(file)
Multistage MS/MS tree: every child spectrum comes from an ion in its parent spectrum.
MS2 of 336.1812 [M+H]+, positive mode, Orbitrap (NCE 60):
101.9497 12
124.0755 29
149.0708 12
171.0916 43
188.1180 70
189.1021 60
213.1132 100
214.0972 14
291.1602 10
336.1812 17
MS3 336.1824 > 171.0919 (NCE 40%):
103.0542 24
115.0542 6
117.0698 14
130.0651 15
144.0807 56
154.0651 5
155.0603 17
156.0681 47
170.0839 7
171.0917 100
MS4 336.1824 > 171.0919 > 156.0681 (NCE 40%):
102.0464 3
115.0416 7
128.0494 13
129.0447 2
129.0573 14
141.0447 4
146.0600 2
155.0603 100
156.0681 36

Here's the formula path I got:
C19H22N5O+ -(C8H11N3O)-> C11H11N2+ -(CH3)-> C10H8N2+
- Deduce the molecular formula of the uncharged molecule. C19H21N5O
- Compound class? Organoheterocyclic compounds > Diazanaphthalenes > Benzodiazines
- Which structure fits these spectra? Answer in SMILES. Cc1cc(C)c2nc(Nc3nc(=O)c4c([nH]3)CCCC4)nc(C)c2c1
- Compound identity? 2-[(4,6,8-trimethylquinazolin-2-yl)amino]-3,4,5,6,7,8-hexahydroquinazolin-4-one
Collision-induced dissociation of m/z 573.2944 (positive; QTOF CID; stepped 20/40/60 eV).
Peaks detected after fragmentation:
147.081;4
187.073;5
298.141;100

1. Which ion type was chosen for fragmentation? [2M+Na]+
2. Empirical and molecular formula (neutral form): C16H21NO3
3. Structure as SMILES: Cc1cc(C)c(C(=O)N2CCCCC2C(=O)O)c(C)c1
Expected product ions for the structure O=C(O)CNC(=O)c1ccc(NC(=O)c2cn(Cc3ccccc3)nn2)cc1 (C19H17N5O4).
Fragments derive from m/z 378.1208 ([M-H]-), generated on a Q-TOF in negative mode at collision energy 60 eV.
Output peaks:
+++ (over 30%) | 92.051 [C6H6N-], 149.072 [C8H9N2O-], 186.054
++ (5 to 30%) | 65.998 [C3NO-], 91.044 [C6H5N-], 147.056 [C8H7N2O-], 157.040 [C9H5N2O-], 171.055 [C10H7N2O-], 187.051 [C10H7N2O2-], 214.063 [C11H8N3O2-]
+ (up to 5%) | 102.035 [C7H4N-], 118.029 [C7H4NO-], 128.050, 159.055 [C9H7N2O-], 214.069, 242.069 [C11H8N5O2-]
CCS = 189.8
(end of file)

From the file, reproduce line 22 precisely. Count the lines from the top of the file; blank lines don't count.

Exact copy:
170.0839 7